Today the sun is blinding on the snow, so bright it seems focused with a mirror, and the snow is melting on the roof, dripping off the gutters, splashing through the drainpipes. It sounds like a faucet has been opened wide, with gallons and gallons of water racing through the leaders, and still there is a cover of snow on the sunny roof, melting. I put my hands around the leader by the front steps and feel the cold water flowing, the ice age breaking up. There are puddles on the steps where drops of water are falling from the roof with the erratic rhythm of a leaky faucet. From underneath the old pile of frozen snow at the top of the driveway where the plow pushed it weeks ago, a rivulet of glacial melt, steady and sure, flows down the driveway to the road, along the side by the rock wall below the barberry hedge, down into the storm drain. The sun is squeezing the ridge like a sponge, and all the excess moisture trapped in the soggy soil by the winter freeze is draining out, running downhill to join the streamlet splashing toward the drain, to join the hollow rush of water somewhere beneath the road, flowing down, always down, washing winter away, down to the river Styx.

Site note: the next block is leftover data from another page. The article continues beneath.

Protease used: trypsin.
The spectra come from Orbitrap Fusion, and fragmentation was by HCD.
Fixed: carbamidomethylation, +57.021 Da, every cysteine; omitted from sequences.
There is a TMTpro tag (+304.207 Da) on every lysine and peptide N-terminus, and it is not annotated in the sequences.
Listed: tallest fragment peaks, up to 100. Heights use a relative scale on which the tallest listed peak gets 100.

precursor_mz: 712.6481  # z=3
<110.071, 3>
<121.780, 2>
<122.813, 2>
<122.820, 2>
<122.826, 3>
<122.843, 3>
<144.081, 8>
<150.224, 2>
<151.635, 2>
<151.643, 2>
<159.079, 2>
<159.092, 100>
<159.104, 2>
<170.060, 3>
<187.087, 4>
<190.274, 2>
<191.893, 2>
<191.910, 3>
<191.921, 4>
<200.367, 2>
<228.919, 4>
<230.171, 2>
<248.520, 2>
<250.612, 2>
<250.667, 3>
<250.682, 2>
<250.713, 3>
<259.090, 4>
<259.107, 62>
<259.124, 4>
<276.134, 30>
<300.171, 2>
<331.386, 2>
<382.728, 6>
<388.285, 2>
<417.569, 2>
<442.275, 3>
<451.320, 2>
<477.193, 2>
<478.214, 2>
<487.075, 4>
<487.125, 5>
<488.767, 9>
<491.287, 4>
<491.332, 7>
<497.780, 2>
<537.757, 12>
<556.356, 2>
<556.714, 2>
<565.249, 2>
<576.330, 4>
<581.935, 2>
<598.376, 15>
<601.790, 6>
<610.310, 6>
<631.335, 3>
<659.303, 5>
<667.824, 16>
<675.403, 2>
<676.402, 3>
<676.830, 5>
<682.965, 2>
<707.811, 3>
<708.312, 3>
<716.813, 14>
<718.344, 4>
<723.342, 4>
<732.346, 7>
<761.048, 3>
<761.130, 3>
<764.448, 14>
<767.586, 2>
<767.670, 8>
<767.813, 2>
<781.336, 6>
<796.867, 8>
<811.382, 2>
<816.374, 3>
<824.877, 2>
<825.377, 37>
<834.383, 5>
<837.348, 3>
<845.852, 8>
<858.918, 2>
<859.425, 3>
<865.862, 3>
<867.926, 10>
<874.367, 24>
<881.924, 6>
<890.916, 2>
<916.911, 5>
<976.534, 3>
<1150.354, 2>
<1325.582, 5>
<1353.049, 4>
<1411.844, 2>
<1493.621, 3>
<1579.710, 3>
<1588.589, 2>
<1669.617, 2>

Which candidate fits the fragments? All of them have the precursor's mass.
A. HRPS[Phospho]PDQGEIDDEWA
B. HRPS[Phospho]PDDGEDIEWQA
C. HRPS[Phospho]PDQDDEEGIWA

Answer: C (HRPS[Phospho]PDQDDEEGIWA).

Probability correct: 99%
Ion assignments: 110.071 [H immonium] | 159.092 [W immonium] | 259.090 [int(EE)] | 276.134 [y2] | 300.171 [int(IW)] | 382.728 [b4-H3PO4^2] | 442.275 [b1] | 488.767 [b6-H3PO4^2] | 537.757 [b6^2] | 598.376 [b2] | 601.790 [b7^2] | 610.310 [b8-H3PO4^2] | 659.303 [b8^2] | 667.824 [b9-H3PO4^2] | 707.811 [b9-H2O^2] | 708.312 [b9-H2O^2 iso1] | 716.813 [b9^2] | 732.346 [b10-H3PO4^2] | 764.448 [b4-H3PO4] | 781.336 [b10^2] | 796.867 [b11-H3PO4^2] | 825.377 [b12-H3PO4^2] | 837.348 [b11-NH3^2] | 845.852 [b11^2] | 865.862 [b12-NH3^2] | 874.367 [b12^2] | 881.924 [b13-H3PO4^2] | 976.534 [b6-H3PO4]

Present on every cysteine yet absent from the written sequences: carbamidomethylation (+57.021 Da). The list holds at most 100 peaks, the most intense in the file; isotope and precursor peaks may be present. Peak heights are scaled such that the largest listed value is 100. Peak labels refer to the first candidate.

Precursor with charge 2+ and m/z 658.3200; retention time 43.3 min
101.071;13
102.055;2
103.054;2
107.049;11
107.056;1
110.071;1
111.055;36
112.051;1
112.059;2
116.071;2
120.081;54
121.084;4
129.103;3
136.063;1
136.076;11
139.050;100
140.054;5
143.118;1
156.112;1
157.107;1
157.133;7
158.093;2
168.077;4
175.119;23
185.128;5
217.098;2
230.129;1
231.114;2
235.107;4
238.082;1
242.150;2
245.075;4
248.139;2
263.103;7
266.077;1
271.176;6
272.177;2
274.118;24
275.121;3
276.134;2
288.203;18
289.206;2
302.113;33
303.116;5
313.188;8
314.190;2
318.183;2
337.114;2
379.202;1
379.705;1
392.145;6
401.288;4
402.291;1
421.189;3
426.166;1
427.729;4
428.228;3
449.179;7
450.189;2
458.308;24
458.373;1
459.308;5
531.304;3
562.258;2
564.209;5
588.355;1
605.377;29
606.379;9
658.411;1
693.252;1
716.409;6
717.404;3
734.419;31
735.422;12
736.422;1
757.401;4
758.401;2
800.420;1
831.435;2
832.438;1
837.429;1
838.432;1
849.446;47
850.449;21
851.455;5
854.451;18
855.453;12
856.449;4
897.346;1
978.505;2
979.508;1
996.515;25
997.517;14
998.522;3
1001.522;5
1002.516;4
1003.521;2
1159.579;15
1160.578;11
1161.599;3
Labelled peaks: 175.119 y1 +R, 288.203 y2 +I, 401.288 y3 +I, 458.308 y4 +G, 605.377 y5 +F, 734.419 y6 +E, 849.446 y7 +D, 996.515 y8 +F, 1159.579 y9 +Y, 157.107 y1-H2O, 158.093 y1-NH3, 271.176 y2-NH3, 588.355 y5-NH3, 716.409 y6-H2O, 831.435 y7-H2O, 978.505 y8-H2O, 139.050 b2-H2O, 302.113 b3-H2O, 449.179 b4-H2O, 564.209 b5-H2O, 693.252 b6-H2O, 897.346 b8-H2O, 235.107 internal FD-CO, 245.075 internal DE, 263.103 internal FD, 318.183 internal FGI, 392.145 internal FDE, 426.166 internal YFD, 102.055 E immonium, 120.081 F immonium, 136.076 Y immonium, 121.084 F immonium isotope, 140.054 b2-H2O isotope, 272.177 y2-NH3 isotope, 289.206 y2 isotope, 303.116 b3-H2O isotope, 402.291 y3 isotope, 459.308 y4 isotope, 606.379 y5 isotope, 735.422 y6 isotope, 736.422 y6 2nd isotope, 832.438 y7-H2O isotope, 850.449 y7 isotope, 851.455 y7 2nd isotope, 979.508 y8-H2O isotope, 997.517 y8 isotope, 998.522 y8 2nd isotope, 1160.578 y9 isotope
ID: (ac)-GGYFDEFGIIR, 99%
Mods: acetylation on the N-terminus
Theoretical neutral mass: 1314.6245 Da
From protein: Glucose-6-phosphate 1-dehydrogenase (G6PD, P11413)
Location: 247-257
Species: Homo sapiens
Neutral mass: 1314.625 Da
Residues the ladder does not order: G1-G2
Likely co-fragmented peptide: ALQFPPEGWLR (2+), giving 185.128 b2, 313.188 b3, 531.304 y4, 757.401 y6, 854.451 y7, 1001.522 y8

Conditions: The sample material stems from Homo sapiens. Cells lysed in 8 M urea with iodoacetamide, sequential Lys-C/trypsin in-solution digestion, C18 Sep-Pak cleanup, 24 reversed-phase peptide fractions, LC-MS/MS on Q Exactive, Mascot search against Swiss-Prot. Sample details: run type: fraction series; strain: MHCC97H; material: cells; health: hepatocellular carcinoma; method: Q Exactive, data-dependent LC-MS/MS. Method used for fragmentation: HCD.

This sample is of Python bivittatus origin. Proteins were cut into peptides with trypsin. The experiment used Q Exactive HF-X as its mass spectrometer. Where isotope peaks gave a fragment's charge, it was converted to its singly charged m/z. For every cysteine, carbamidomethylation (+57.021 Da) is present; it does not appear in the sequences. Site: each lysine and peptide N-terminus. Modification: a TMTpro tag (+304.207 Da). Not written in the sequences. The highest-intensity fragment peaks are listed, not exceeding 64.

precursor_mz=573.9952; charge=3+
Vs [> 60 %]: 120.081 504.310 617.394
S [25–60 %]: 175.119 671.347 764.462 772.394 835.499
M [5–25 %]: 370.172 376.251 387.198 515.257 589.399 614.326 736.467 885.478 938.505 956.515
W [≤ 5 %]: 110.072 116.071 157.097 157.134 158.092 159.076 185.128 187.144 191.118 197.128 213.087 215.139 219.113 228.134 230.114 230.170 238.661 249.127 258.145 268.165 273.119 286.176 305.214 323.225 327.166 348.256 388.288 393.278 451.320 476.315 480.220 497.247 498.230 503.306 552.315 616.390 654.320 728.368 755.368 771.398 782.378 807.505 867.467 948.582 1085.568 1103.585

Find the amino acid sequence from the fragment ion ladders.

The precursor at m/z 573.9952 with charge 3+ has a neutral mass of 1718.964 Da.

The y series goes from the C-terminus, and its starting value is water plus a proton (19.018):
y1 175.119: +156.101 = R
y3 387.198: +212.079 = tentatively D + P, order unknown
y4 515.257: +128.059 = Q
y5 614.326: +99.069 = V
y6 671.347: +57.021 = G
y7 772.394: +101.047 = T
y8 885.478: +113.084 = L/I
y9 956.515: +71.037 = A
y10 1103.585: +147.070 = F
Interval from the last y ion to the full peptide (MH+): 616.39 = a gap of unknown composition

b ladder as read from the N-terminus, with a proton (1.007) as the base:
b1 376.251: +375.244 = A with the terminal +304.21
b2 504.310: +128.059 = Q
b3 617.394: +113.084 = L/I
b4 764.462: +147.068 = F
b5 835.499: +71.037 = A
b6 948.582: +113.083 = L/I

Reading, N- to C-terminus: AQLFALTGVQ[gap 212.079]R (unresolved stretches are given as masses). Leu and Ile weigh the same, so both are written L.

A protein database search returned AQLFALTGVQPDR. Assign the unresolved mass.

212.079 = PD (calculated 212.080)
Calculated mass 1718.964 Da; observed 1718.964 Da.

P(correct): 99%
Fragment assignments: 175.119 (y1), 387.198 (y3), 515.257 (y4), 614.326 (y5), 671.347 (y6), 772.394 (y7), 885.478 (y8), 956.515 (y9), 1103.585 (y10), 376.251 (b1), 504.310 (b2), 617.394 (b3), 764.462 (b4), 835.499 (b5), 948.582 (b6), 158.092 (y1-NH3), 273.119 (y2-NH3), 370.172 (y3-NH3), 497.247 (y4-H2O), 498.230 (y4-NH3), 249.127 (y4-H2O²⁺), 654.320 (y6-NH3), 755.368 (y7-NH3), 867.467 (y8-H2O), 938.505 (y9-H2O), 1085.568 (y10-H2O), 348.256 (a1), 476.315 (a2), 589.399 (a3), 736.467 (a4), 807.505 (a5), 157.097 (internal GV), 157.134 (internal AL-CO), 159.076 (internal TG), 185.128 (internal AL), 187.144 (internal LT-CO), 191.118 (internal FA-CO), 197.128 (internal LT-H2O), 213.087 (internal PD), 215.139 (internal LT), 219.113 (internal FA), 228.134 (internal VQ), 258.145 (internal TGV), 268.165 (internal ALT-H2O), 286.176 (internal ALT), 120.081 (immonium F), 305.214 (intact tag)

"It is about five o'clock in an evening that the first hour of spring strikes," Elizabeth Bowen wrote in The Death of the Heart; "autumn arrives in the early morning, but spring at the close of a winter day." A strange observation that holds true again this year. As we shovel and salt the driveway each morning before work and trudge onward with our heads down, watching for black ice, bracing for the next storm, winter has gone away. Maybe the paperboy is ahead of schedule this afternoon, maybe there is something about the way the sun is setting behind the oaks and the way it's on the pine tree in the backyard, maybe it's the smell of air almost too warm for gloves that is of winter breaking up. Whatever, by five o'clock spring is here, and an hour or two later the peepers down in the swamps around Surprise Lake merely confirm what we already feel: the waiting is over. Spring has risen. Spring has risen indeed. May it be so.